Roosevelt has a clear claim to the title of historian. It is true that he never did any graduate study or taught in a college or university, not even briefly, like his friends Lodge and Henry Adams. Roosevelt did not belong to the new breed of academic professionals who were emerging in the United States during his youth. He came instead toward the end of the long line of gentlemen amateurs who were best exemplified by the historian whom he admired most, Francis Parkman. Yet Roosevelt’s sheer productivity should shame others who have not devoted themselves to time-consuming public careers or followed demanding outdoor pastimes but can spend most of their waking hours in uninterrupted research and writing. Some of his work did show signs of thin research and hasty composition, but the better part of it rested on a solid base of broad acquaintance with original sources, familiarity with the latest literature on his subjects, and consultation with leading academic experts. The quantity and quality of his work established Roosevelt as an able, if not a great historian. Even without the reflected luster of his public career, he might have earned the honor of becoming president of the American Historical Association.
It would be wrong, however, to try to separate the statesman from the historian. Roosevelt first became drawn to history and public affairs at the same time, and his attitudes, interests, and reflections in each field vitally affected his conduct in the other. His attraction to history and public affairs arose out of the vocational crisis that he suffered at the age of 19, during his sophomore year in college. Roosevelt forsook his scientific ambitions in part because he had grown disgusted with the German-inspired emphasis on microscopic work and minute laboratory research which dominated biological studies at Harvard. “The sound revolt against superficiality of study had been carried to an extreme, ” he wrote later; “thoroughness in minutiae as the only end of study had been erected into a fetich [sic].” The young Roosevelt renounced a scientific career not only because his interests were changing but also because he rejected an intellectual spirit that he found alien. That rejection would, in turn, have a major impact on his approach to history.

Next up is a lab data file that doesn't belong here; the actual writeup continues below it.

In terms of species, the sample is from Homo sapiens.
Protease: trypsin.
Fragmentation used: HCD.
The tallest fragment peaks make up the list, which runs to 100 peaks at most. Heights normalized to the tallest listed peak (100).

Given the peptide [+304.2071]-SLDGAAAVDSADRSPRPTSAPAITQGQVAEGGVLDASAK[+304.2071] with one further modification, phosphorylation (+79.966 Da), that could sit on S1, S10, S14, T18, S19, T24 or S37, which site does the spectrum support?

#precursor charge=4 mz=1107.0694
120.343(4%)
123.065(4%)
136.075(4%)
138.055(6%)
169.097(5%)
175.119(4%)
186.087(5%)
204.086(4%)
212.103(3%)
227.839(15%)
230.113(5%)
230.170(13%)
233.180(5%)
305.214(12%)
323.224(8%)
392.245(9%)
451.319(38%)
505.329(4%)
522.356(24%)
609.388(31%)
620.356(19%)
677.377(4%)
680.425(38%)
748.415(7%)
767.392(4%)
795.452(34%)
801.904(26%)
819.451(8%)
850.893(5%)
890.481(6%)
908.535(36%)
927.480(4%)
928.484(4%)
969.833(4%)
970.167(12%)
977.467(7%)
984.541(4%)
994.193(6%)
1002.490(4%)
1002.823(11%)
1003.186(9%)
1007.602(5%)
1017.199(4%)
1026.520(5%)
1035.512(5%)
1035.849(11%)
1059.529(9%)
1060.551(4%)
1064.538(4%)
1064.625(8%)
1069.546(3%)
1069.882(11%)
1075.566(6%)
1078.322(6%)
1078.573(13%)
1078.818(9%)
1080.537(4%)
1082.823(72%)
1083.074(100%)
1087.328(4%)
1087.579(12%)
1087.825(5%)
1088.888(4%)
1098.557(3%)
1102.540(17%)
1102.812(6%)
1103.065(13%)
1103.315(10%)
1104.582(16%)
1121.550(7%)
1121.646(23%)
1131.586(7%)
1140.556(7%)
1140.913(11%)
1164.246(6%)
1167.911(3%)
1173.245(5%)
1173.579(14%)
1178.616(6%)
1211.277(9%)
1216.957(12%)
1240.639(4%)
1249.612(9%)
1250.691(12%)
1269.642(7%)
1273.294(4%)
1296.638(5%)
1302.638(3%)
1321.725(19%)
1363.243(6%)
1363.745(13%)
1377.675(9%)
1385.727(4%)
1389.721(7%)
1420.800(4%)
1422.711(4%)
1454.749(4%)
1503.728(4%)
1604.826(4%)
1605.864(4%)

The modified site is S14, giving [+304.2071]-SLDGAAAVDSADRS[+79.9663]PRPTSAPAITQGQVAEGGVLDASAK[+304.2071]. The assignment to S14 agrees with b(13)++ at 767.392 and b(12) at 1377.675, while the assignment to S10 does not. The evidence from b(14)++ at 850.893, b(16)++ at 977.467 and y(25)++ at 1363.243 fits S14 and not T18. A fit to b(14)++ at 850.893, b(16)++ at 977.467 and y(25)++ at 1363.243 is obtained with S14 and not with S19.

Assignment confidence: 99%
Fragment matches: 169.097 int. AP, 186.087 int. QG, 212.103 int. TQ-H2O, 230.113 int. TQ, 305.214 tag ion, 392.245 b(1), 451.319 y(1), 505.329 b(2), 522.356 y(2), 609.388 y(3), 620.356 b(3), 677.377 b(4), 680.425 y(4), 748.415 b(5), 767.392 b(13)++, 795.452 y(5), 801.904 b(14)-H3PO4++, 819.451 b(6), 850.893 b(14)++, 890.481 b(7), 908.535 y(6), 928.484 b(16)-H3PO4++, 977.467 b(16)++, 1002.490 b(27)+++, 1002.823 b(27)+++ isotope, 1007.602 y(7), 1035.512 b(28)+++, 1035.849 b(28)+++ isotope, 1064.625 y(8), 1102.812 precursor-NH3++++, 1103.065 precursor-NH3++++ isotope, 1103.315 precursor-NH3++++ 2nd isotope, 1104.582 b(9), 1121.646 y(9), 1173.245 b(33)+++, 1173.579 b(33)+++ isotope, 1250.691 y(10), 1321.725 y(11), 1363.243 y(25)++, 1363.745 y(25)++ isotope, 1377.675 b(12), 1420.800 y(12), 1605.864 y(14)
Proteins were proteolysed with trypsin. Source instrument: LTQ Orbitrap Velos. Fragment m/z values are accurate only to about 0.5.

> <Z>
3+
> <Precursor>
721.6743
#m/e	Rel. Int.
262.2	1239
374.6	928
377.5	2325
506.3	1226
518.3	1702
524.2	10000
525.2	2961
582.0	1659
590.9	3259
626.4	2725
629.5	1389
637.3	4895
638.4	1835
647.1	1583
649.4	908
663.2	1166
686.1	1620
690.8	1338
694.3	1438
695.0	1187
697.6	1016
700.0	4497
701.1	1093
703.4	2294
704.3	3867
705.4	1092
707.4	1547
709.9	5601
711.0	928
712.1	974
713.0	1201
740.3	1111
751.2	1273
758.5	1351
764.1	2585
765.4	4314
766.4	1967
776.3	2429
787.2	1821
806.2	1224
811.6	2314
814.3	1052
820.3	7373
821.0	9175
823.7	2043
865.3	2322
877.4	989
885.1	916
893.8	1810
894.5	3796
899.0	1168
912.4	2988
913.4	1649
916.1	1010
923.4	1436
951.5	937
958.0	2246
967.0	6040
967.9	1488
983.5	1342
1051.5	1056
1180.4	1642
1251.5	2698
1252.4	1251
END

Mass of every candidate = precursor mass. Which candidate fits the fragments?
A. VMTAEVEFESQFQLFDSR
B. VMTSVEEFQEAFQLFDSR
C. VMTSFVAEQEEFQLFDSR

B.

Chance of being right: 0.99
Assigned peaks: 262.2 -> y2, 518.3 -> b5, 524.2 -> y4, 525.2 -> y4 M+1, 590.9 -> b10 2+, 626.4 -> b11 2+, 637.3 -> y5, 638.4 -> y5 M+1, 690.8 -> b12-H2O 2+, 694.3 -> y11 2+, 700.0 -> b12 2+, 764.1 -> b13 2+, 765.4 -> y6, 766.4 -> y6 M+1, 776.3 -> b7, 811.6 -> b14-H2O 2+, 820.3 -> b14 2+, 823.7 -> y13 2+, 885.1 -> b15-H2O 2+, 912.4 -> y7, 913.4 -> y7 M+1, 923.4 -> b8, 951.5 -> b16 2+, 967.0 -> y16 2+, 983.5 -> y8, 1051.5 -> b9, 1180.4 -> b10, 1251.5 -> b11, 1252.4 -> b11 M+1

Emotional factors played an even stronger role in his renunciation of science. The death of his father in February 1878, also during his sophomore year, plunged the 19-year-old Roosevelt into a harrowing nine months of grief and turmoil. He emerged from the ordeal a changed person, with a newfound interest in public affairs and a determination to become more worldly. Shortly afterward he also began his first historical research. By his senior year at Harvard, he was at work on his first book, which was published two years after his graduation, The Naval War of 1812. Family background almost certainly played a part in his choosing naval history as a field. For several generations, the Roosevelts had engaged in overseas shipping, while two of his maternal uncles had seen colorful service during the Civil War as Confederate naval officers. The particular subject, naval operations during the War of 1812, attracted him, Roosevelt said, for the simple reason that historians had neglected it.